Dec 11, 2013
Culture or Neurons?
Posted on Mar 8, 2012
By Susan Okie
Pagel contends that the existence of mutual altruism and cooperation among the unrelated members of human societies is our species’ signal achievement, and his explanation of how such behaviors may have developed is the intellectual heart of his book. These chapters are heavy going at times, relying on science’s understanding of how altruism is thought to have evolved in nonhuman species such as social amoebas (single-celled organisms that stick themselves together to build towering stalks from which to launch their reproductive spores) and also relying on extensive research about human behavior and decision-making by psychologists, sociobiologists, economists and game theorists, involving either volunteers or computer simulations. According to his analysis, language, morals, the economic value of reputation, religion, the arts and even mob justice all serve to strengthen the motivation for members of a society to cooperate and to discourage cheaters and non-cooperators.
A critical question is how humans’ ability to cooperate will fare as national boundaries grow more fluid and our societies continue to become bigger, more diverse and more interconnected. Through most of our history, our cultural groups have remained relatively small and cohesive, competing with other groups and typically fostering distrust or exclusion of outsiders. Our species’ future, Pagel predicts, will depend on our ability to look beyond ethnic and other markers of cultural differences, to become increasingly willing to trust members of other groups, and “to encourage ... a sense of shared purpose and shared outcomes.”
While Pagel focuses on humans in groups, Seung’s passion is looking within the individual brain. A professor of computational neuroscience at the Massachusetts Institute of Technology, he wants to understand how the brain’s tens of billions of neurons—each connected to tens of thousands of others—are able both to store the memories and knowledge required for a consistent personality, and to change and update those connections, allowing us to learn and record new experiences. He defines the neologism of his book’s title, “Connectome,” as “the totality of connections between the neurons in a nervous system.” Just as a person’s genome refers to the complete, unique sequence of his or her DNA, an individual’s connectome is also unique—but is influenced by both genes and life experiences. Those neural connections, Seung and many other neuroscientists believe, probably contain all of the information necessary to create our individual consciousness—“you are your connectome,” he suggests—but the only way to be sure of that is to map all of a human brain’s connections. Such a project would be a mammoth undertaking, requiring improvements in technology for imaging the living brain as well as the most advanced electron microscopy. It would generate a vast quantity of data—even more than the Human Genome Project—whose interpretation would demand years of complex analysis by teams of humans and computers. So far, the only connectome yet deciphered belongs to a worm, C. elegans, whose brain contains a mere 300 neurons. Yet Seung suggests that the mapping of a complete human connectome could be achieved by the end of this century, and he offers strategies for how researchers might begin that effort.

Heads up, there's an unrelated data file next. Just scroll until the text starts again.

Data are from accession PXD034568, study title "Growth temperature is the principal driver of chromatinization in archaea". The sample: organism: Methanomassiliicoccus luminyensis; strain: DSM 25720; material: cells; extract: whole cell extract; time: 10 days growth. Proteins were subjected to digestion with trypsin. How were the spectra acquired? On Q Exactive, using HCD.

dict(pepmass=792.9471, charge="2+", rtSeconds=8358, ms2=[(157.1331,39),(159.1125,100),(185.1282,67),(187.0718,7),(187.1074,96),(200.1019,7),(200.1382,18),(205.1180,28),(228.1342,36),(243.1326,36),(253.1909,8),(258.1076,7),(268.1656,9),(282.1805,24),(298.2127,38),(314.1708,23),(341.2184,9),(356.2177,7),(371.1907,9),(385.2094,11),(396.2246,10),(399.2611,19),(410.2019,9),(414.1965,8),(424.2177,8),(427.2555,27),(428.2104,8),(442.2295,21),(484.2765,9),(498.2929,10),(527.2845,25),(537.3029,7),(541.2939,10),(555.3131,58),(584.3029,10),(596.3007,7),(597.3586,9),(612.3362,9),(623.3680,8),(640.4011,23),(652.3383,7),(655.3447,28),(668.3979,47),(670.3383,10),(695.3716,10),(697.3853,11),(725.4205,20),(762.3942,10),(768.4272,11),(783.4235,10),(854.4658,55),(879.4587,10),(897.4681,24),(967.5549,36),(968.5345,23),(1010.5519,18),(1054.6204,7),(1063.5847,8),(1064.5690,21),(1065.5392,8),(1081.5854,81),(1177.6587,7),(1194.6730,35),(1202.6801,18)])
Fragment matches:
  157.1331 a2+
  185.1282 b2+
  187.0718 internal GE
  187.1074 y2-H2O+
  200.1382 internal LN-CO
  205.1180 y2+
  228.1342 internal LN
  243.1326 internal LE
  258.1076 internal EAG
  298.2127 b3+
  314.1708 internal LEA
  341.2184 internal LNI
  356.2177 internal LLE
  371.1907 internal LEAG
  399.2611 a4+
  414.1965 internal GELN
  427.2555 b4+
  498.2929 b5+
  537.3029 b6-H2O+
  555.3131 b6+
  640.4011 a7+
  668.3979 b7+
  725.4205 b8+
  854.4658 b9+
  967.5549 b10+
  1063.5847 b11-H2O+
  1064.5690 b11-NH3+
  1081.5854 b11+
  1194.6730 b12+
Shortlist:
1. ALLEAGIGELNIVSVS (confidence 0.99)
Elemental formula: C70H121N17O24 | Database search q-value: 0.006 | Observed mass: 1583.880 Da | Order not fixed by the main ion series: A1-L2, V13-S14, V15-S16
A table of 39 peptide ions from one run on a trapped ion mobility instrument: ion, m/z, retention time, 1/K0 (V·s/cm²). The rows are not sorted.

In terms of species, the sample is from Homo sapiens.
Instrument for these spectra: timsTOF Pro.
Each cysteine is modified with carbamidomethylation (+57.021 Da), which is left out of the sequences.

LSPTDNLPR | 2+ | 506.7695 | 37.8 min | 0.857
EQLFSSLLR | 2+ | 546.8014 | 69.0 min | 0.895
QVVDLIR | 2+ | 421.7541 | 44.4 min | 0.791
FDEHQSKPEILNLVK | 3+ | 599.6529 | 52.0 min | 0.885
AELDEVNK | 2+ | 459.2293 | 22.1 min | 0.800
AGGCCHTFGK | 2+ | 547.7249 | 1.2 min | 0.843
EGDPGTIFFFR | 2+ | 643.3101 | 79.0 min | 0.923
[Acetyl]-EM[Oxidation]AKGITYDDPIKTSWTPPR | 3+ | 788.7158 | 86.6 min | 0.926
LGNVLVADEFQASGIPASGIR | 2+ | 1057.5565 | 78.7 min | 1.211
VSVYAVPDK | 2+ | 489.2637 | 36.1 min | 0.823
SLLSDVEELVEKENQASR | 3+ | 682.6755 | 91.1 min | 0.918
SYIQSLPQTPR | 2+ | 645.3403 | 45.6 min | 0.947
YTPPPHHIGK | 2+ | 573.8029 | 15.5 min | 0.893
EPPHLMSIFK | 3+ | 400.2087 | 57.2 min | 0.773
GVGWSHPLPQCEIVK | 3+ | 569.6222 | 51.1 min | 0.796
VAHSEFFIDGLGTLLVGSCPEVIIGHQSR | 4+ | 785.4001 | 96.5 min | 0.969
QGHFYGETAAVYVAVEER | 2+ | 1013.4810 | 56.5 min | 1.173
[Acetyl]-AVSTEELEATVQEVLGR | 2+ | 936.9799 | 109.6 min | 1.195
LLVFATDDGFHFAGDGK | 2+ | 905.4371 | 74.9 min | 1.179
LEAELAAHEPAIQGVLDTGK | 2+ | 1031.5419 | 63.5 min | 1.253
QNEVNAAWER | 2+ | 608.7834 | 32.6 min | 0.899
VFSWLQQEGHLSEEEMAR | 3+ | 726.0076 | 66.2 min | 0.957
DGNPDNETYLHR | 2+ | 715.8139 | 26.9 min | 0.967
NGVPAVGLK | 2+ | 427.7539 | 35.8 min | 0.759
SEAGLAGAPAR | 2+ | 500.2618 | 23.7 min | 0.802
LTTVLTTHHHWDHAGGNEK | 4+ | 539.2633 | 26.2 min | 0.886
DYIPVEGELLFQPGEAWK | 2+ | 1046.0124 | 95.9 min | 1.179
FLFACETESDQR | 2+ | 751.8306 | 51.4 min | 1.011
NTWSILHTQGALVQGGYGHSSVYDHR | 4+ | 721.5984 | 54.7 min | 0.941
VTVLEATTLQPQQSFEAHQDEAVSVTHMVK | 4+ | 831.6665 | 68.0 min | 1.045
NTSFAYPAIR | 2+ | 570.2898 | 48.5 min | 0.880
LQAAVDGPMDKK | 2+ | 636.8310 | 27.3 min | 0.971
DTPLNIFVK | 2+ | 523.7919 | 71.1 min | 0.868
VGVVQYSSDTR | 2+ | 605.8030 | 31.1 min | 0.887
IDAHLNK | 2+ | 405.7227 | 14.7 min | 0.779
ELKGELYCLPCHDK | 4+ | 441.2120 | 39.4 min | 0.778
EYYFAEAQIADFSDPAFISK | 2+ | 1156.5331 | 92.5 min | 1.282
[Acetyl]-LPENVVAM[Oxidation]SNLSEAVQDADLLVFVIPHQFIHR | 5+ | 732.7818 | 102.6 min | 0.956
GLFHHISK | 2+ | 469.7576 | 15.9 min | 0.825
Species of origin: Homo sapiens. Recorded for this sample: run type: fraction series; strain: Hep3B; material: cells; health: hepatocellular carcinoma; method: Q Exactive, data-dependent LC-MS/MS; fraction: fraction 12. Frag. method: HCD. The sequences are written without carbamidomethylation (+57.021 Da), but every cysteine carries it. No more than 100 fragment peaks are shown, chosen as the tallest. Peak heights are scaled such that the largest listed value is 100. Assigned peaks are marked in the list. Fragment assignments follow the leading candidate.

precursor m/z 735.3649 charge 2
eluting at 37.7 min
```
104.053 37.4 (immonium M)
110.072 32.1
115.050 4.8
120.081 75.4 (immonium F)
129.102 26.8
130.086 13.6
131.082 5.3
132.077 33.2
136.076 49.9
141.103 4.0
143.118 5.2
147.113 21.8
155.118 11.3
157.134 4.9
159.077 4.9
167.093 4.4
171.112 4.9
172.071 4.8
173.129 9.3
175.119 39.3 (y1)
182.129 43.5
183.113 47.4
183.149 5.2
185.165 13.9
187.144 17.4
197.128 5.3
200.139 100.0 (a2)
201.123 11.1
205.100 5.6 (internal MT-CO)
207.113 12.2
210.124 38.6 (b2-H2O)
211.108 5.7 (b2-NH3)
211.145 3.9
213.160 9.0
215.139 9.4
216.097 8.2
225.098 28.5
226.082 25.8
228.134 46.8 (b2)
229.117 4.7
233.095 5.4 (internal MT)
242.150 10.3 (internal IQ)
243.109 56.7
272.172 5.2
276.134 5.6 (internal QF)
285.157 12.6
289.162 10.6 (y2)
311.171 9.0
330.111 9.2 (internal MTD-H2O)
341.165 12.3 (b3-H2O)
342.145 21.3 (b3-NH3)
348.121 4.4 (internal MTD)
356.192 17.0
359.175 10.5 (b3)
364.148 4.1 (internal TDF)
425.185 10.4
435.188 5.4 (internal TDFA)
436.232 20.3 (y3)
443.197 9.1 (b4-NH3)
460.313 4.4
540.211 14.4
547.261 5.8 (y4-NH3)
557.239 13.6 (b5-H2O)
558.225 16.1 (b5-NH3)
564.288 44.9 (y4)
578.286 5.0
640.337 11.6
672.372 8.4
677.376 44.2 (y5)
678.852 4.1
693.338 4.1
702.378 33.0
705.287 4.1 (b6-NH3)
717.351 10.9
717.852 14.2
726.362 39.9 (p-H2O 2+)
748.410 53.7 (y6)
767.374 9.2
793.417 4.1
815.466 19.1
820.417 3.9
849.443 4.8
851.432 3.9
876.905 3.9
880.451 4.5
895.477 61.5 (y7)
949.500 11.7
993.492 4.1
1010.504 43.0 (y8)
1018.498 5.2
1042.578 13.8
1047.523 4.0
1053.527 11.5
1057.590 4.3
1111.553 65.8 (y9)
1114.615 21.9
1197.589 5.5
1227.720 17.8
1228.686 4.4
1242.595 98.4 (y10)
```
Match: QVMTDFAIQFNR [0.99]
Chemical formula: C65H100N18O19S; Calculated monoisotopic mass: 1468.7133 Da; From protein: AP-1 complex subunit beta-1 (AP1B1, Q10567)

Wired for Culture: Origins of the Human Social Mind
By Mark Pagel
W. W. Norton & Company, 416 pages
Connectome: How the Brain’s Wiring Makes Us Who We Are
By Sebastian Seung
Houghton Mifflin Harcourt, 384 pages
Much of this book is an elegant primer on what’s currently known about how the brain is organized and how it grows, wires its neurons, perceives its environment, modifies or repairs itself, and stores information. Seung is a clear, lively writer who chooses vivid examples—such as the Jennifer Aniston neuron, a nerve cell in one research subject’s brain that responded whenever its owner viewed an image of the actress. He makes the case that research of the kind he is proposing might solve the puzzle of what is amiss in the brains of people with schizophrenia, Alzheimer’s disease or autism, and might even lead to corrective or preventive treatments for those disorders. Yet, he concedes, there’s no guarantee it would yield such practical payoffs. Even more remote is the science-fiction fantasy that, one day, a human being’s connectome could be simulated and “uploaded” onto a computer, conferring a kind of electronic immortality.
Seung does explore that far-out scenario, but as a neuroscientist he has a more immediate goal: understanding the workings of the awe-inspiring, living supercomputer that’s reading and reacting to this book review right now.
Susan Okie is a physician, a former medical reporter and national science editor for The Washington Post, and a clinical assistant professor of family medicine at Georgetown University.
©2012, Washington Post Book World Service/Washington Post Writers Group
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